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Joseph Stiglitz: No, Spiraling Inequality Isn't Inevitable

Tuesday, 08 July 2014 09:51 By Bill Moyers, Moyers & Company | Video Essay

Economist Joseph E. Stiglitz. (Screen grab <a href="http://vimeo.com/96870248" target="_blank"> via Vimeo</a>)Economist Joseph E. Stiglitz. (Screen grab via Vimeo)

As levels of inequality increased in wealthy countries over the past 30 years — especially in the US — some economists argued that it was a subject their discipline shouldn’t worry about. Economists, they said, should concern themselves with efficiency and growth, and not worry about how the fruits of a society’s productivity are distributed.

The lopsided recovery — with corporate profits roaring back to full strength but median incomes still below prerecession levels — made that position untenable. The issue of inequality has moved front and center. Pope Francis decried the “economy of exclusion.” Thomas Picketty’s Capital in the Twenty-First Century became a blockbuster bestseller.

But there’s still a common argument that spiraling inequality is simply a natural result of changing “market forces.” Globalization and technological innovation have increased the gap between the haves and the have-nots. The premium on higher education has increased.

Last week, Nobel Prize-winning economist Joseph E. Stiglitz took to the opinion pages of The New York Times to argue that there’s no such thing as “natural” market forces — markets, and their outcomes, are determined by public policies — by the rules established by governments.

Stiglitz wrote that inequality is anything but “inevitable”:

We don’t need to have this much inequality in America.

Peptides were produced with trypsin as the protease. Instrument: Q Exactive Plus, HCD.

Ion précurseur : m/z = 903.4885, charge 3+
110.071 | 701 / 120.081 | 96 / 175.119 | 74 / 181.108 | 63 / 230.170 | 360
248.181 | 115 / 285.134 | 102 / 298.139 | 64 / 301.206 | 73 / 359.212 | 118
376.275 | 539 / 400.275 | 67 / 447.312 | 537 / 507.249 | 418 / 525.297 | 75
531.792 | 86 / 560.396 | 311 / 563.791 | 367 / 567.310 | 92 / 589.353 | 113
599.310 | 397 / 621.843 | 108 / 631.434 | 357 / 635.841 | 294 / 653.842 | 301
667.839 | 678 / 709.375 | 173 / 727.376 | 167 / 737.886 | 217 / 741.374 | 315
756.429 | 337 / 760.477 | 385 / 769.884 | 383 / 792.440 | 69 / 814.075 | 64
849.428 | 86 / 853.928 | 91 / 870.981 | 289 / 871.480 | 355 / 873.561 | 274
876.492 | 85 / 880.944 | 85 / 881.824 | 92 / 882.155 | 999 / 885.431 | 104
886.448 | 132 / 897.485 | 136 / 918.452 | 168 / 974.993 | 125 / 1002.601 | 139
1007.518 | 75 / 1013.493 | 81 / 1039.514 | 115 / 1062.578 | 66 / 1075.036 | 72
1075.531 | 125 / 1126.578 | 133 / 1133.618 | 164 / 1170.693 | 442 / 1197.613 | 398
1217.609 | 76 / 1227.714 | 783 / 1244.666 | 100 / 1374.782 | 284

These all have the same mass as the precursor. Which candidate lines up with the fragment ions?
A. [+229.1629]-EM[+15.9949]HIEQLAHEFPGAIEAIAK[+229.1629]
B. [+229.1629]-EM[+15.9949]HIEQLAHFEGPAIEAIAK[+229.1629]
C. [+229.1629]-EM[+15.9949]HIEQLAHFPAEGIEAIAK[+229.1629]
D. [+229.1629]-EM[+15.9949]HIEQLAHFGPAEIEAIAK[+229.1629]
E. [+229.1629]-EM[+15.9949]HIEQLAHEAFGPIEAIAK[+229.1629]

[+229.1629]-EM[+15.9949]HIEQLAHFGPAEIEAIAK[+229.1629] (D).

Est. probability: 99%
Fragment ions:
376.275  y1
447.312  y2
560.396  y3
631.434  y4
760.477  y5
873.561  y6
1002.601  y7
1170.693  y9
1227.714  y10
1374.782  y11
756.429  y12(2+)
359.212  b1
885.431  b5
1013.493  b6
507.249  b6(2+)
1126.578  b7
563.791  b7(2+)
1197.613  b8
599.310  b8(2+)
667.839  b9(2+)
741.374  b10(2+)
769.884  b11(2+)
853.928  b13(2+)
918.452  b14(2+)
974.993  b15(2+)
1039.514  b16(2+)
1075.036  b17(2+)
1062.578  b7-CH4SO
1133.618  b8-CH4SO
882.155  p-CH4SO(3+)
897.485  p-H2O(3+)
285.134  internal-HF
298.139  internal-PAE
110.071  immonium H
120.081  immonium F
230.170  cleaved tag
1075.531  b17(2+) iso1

Our current brand of capitalism is an ersatz capitalism. For proof of this go back to our response to the Great Recession, where we socialized losses, even as we privatized gains. Perfect competition should drive profits to zero, at least theoretically, but we have monopolies and oligopolies making persistently high profits. C.E.O.s enjoy incomes that are on average 295 times that of the typical worker, a much higher ratio than in the past, without any evidence of a proportionate increase in productivity.

If it is not the inexorable laws of economics that have led to America’s great divide, what is it? The straightforward answer: our policies and our politics. People get tired of hearing about Scandinavian success stories, but the fact of the matter is that Sweden, Finland and Norway have all succeeded in having about as much or faster growth in per capita incomes than the United States and with far greater equality.

He then asked, “So why has America chosen these inequality-enhancing policies?” For Stiglitz’ answer, read his essay at The New York Times.

This piece was reprinted by Truthout with permission or license. It may not be reproduced in any form without permission or license from the source.

Bill Moyers

A broadcast journalist for more than four decades, Bill Moyers has been recognized as one of the unique voices of our times, one that resonates with multiple generations. In 2012, at the age of 77, Moyers begins his latest media venture with the launch of "Moyers & Company." With his wife and creative partner, Judith Davidson Moyers, Bill Moyers has produced such groundbreaking public affairs series as "NOW with Bill Moyers" (2002-2005) and "Bill Moyers Journal" (2007-2010). 

For his work, Moyers has received more than 30 Emmys, two prestigious Alfred I. duPont-Columbia University Awards, nine Peabodys, and three George Polk Awards. Moyers' most recent book, "Bill Moyers Journal: The Conversation Continues," was published in May 2011. He currently serves as president of the Schumann Media Center, a nonprofit organization that supports independent journalism.